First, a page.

A Hike in the Woods

Almost daily I feel overwhelming gratitude for where we live. Not just America, not just East Tennessee. I love our little town, our corner of the county, our neighborhood, and our home. I recognize this is a huge blessing, as many people wish they lived elsewhere in the country, elsewhere in their city, elsewhere in their county.

We are doing what we’ve been told to help flatten the curve of COVID-19 transmission: We are keeping to ourselves unless it’s absolutely necessary to go out. Obviously, I’m still accompanying Dad to radiation (today begins Week 4 of 6). We have made quick trips to the store, and we’ve ordered take-out from our favorite Mexican restaurant. Otherwise, we’re laying low.

Yesterday we had a break in the rain, so we took the opportunity to surgically remove the boys from electronics and go for a hike. Jeremy drove us!

This was my first time riding with him other than a quick spin around the mall parking lot months ago. Chuck has been handling all the instruction, and I’m happy to report that I felt safe and secure in the back seat with my seatbelt on. It helped that the roads were mostly empty.

The trail we walked is a 13-mile drive from our house.

When Major was younger, we’d let him run off the leash and wear out his energy on trails like these. He’d never go too far ahead of us or stay too far behind, but with his nose to the ground, he’d enjoy the adventure. Now, at almost seven and a half, Major’s energy wanes more quickly. Yet, he’s still an explorer and always plays around in the water if he can get to it.

Thankfully, the boys didn’t resist the hike. They didn’t even complain. Perhaps they too realized the air in our house had become stale and a walk in the fresh air would do them some good.

It still looks like winter in places where we live, but spring is poking through. There were little tufts of green scattered throughout the forest. In a matter of weeks, green will replace all the brown and create a canopy of shade over the trails.

I thought this felled tree looked like a dragon’s head.

A quick song for the forest animals:

We went roughly three miles, and honestly, we could’ve stayed out longer. We have all kinds of time on the weekends since we can’t visit my dad and everything is closed (rightfully so).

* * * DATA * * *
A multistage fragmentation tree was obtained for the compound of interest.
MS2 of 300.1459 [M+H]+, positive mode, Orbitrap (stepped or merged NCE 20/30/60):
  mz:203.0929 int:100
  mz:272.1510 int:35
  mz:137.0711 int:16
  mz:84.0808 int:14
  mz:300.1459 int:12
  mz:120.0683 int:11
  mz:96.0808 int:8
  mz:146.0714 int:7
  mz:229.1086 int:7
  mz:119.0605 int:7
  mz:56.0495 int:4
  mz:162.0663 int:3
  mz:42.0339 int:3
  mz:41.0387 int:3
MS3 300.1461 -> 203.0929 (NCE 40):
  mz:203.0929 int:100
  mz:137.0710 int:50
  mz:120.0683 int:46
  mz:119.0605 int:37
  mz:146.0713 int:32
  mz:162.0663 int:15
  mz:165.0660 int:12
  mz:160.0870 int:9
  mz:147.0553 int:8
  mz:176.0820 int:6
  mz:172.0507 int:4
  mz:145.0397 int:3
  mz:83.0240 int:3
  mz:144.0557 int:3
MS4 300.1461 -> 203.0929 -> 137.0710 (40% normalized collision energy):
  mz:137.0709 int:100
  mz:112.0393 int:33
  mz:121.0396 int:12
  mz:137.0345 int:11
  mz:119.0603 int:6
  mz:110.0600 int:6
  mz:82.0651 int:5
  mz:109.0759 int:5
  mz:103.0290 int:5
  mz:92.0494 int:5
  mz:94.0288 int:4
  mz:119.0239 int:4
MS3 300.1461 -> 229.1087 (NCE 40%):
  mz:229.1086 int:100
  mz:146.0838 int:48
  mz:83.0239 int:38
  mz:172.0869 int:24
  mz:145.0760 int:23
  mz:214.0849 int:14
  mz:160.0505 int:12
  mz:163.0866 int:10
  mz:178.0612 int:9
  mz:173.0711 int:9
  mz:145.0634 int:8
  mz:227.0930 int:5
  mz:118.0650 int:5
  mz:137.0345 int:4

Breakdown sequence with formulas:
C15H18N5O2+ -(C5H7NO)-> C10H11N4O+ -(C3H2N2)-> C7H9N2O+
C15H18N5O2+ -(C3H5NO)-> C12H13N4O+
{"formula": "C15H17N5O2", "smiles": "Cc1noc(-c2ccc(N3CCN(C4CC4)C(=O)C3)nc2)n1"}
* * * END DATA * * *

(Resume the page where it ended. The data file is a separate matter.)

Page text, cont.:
Today we get back to homeschooling, working from home, and taking almost-daily trips to the UT Cancer Institute. I have no idea how long this quarantine will continue, but I have a sneaking suspicion that our spring semester will end like this – communicating online and participating in virtual classrooms. It’s not a huge adjustment for us since we’ve been homeschooling since 2012, but it’s not what we prefer.

If you’d told me 2020 was going to look like this, I never would’ve believed you. How is it only March?

The Coronavirus Curveball

We are two weeks into Dad’s treatment for cardiac sarcoma, and now the rehab center, where he lives full time, is on lockdown.

Before today, we’ve been able to spend as much time with Dad as we wanted to at the rehab center. In fact, Mom spent most of February sleeping in his room at night so he wouldn’t be alone.

Now, and for good reason, the facility isn’t letting in any visitors, and all employees must get a fever check prior to coming inside.

Today I visited Dad one last time (outside the facility) and reassured him that we’d still have time together during his weekday treatments. Truth be told, I was put off by the idea of DAILY radiation two weeks ago, and now I’m grateful. See how quickly everything can change?

The disconnection we’re all feeling is palpable. Mom and Dad want to be together, and Becky and I want to be there to help them, but we’re all separated by miles, and the coronavirus has thrown us a curveball.

Yet, in an attempt to remain grateful for every possible blessing, I’m reflecting on our ability to be with him during treatment, to help him re-learn to walk when we’re together, and to share stories from years past (nostalgia has always been my favorite drug).

We are still laughing and smiling as much as possible (sometimes too loudly, as seen in this photo – Mom was trying her best to hold it in). 🙂

We have no idea how long the lockdown will be in place. The administrators probably don’t know either. No one knows anything, so we’re all doing what feels best and right. I want to stay well so I can sit with Dad during chemotherapy, so I can be his taxi after radiation, so I can keep doing whatever I need to do to help my mom. If that means shutting the world down for three weeks, then that’s fine with me.

As for Dad, he’s is determined and steadfast. “Just tell me what to do,” he keeps saying. I love it. I see myself in him so frequently these days. Stubborn yet self-critical. If they told him to climb Mount LeConte, he’d grab his walker and give it a go.

And we’d be right there cheering him on.